Every once in awhile Alex Burmistrov will stare into a throng of cameras, crinkle up his nose and shrug his shoulders at a question as something is lost in the translation.
It's in these moments -- and they are happening less and less as time passes -- when the transformation of the Winnipeg Jet centre from Russian prospect to burgeoning NHL star, just like his game on the ice, seems both incomplete and astonishing at the same time.
Incomplete in the sense that this is a kid who came to Canada to play for the Ontario Hockey League's Barrie Colts in 2009 from Kazan, Russia, barely knowing more than two words of English but continues to work daily at improving his game while understanding his new environment.
And astonishing in the sense that he is still essentially 20-year-old stranger in a strange land.
"I know when he first came here for junior he said he couldn't speak any English," said Jets teammate Bryan Little. "He learned a lot just from watching TV and movies. I don't know how he managed that, because I'd never be able to learn Russian that way. And now... he talks quite a bit, actually."
An example: as Burmistrov chatted the other day about his first days in Barrie and making the decision to come to Canada, we asked him about his family. His dad, he explained, is a businessman. His mother stays at home and "keeps the house." He does have an older brother. And what does his older sibling do for a living?
"He is also in business," Burmistrov explained. "He is pretty smart guy... not like me."
And with that Burmistrov flashes a grin, a grin that was absent when he was first introduced to a handful of local media at the MTS Iceplex back in August. Back then Burmistrov seemed so much less confident and much more uncomfortable under the bright lights. In fact, it was on that day that Jet prospect Carl Klingberg also spoke for the first time and, while spitting out terms like "dude," "sick" and "awesome" seemed so much more NHL ready.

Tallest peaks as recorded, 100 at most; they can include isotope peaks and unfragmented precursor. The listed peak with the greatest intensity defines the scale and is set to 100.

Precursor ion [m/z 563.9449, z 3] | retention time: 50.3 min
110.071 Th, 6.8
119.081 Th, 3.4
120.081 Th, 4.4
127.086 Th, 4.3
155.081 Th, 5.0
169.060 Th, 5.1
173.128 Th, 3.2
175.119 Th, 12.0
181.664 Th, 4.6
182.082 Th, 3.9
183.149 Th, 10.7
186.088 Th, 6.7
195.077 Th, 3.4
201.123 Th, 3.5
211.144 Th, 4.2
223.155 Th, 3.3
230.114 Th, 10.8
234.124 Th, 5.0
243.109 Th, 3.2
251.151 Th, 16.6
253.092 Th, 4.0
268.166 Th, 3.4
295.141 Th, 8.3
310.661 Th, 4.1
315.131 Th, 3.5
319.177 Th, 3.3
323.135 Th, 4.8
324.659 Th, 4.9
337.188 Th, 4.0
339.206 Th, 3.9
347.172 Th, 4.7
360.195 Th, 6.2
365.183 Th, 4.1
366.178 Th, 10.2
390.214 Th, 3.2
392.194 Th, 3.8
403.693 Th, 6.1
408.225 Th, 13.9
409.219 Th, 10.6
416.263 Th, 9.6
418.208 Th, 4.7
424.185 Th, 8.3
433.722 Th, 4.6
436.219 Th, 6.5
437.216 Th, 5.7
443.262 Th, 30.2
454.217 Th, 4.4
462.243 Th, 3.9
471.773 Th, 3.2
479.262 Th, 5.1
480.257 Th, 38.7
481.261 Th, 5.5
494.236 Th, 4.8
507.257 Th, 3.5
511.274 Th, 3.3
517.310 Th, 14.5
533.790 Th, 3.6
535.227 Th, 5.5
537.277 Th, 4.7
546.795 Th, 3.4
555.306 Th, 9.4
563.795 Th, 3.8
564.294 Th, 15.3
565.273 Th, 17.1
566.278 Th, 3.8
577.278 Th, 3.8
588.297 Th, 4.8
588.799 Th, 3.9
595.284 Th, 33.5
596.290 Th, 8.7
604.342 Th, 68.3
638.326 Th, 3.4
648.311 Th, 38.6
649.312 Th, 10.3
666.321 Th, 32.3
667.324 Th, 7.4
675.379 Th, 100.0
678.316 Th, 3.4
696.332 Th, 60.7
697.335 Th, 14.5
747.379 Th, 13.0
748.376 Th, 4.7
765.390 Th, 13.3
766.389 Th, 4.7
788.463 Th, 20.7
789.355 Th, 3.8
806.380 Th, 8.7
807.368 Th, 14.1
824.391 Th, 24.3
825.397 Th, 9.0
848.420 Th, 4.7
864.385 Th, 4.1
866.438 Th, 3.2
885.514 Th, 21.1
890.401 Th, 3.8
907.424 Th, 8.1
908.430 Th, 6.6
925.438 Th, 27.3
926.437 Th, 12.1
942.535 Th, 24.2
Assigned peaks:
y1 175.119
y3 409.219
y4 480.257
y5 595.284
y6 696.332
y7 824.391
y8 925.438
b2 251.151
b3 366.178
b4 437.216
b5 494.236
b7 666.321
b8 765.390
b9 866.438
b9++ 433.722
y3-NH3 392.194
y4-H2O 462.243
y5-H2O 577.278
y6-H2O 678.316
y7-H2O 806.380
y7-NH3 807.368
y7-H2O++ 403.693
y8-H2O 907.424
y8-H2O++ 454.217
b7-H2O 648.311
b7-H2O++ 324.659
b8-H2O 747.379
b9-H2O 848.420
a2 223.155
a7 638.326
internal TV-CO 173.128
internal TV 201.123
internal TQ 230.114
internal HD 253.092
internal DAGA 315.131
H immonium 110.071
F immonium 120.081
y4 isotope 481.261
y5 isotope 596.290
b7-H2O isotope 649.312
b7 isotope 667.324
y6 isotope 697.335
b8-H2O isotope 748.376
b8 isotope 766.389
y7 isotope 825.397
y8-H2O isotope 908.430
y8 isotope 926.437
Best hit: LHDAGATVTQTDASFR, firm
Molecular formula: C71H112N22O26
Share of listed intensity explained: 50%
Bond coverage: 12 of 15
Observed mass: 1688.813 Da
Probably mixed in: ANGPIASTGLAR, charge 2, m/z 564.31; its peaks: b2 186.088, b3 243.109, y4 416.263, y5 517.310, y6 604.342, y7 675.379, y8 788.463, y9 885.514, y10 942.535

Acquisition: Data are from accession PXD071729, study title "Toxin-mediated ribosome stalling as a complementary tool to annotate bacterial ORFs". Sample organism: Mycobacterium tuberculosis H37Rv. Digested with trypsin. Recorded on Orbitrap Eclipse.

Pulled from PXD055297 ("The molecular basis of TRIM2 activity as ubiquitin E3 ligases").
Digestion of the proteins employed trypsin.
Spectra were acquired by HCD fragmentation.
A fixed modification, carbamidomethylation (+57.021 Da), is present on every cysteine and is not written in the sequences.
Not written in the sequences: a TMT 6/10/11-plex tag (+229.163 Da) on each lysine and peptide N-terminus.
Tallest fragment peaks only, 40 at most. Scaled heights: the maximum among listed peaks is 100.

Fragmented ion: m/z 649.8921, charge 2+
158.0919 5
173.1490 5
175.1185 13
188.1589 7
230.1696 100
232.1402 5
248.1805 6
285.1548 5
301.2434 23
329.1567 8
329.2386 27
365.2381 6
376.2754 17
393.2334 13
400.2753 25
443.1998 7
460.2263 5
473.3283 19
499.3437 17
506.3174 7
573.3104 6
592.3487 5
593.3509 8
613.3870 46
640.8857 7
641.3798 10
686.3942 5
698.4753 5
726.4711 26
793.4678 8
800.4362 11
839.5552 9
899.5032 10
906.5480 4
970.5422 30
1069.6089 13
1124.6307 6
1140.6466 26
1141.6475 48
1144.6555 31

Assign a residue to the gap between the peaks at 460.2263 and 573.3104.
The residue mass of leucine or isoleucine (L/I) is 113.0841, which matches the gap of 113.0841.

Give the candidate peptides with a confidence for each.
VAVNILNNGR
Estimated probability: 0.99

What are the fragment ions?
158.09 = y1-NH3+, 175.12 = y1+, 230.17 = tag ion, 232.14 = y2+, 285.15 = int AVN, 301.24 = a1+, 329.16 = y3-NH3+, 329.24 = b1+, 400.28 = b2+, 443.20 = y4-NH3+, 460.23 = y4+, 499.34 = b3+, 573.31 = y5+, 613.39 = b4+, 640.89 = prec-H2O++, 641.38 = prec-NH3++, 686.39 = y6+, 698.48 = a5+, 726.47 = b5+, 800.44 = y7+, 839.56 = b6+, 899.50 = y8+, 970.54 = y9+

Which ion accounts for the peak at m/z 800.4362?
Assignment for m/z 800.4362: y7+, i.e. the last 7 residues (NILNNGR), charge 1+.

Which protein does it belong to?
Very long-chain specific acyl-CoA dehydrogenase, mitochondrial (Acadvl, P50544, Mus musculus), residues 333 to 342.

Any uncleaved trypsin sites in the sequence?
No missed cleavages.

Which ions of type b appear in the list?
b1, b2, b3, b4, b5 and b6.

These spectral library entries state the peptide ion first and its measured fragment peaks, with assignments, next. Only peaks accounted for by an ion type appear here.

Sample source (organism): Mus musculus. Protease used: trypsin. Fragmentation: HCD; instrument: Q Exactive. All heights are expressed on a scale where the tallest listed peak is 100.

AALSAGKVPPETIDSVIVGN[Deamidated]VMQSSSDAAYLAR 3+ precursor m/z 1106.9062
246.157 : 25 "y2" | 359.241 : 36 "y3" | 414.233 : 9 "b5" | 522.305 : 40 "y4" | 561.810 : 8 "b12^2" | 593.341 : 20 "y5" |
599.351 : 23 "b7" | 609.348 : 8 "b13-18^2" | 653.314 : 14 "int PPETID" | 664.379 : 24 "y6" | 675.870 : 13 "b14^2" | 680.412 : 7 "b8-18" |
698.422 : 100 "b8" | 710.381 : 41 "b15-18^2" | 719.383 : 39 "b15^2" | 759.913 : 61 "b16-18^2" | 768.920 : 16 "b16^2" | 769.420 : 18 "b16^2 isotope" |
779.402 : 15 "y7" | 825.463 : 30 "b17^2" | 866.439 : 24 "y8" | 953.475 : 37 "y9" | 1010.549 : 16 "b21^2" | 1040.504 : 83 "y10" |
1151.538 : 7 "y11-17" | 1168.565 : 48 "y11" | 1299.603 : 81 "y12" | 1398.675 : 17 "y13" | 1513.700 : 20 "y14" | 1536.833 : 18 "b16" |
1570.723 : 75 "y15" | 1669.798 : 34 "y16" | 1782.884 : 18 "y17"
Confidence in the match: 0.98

Fast forward to the present and Klingberg is in St. John's while Burmistrov, who has three goals and two assists in his last six games to boost his career-high totals to 12 goals and 11 assists, seems on the cusp. Buoyed by an increased role centring the Jets' second line along with Evander Kane and Kyle Wellwood, he has shown dramatic growth both in his game and as a person.
"You feel confident when the coach give you that ice time," he said. "It's a big difference between the middle of the season and right now. He give me more and I can do some stuff on the ice and I'm not scared. And when you're not scared it gives you comfort.
"I feel comfortable and I'm still learning. The NHL is a big school and you have to learn a lot in your first year and then keep going. Right now I try to learn every game and I watch other players and how they play and take something from them and then practice that stuff. It's all different between the first and second year. Everybody looks at you differently, you're not any more a rookie. You need to be better, you need to be a leader on the team."
Again, perhaps some perspective is in order here. It was roughly 21/2 years ago when Burmistrov left his family in Kazan for Barrie because "all the stars play in the NHL and it was my dream."
But he couldn't speak a lick of English. He had a tutor that helped him twice a week for three months -- "I even had homework", he admitted -- but most of his learning came in the dressing room, from watching movies and TV and just hanging out with his Colts' teammates.
"I only knew a couple words when I came to Canada," said Burmistrov. "That's really rough, but you have to battle through this. After three weeks you wonder what is going on. But my teammates were great. We'd do out all the time to dinner or movie and they tried to be with me all the time and give me a good time. My roommate in Barrie and my billet family were great to me. That year was unbelievable for me enjoying it. I have a lot of friends from then.
"It helped me that there were no Russians in Barrie at the time. It was English, English, English.
"I watched TV and in the locker-room the hockey language made it easier for me to learn. I tried to understand coach... he didn't really talk to me, but tried to show me stuff on the board. Sometimes when I didn't understand I'd stay at the back of the line in a drill and learn from them."
That still happens occasionally, Burmistrov will admit. He'll be spotted sidling up to Nik Antropov for an explanation of a drill or when a teammate says something he doesn't understand.
"Hey," Antropov said, "I still have to ask sometimes because I don't know some words, especially slang.
"Alex, he's picked up his game so much from last year. He's more mature... he's still only 20, but he plays like a growing-up man right now. He's listening to what the coaches or older players tell him and he takes that information and uses it to his advantage. There are a few young guys that I played with, they don't listen, they just do whatever they want to do. I like the way he's carrying himself off the ice and he's willing to learn from everybody.
"Every year he's going to improve so he's going to get better and better each year. In the next couple of years he'll be a really, really good player."
That part, Burmistrov is just now starting to realize.
"I like it here," he said. "Lots of fun, I am having."
And then he grinned. And there was absolutely nothing lost in the translation.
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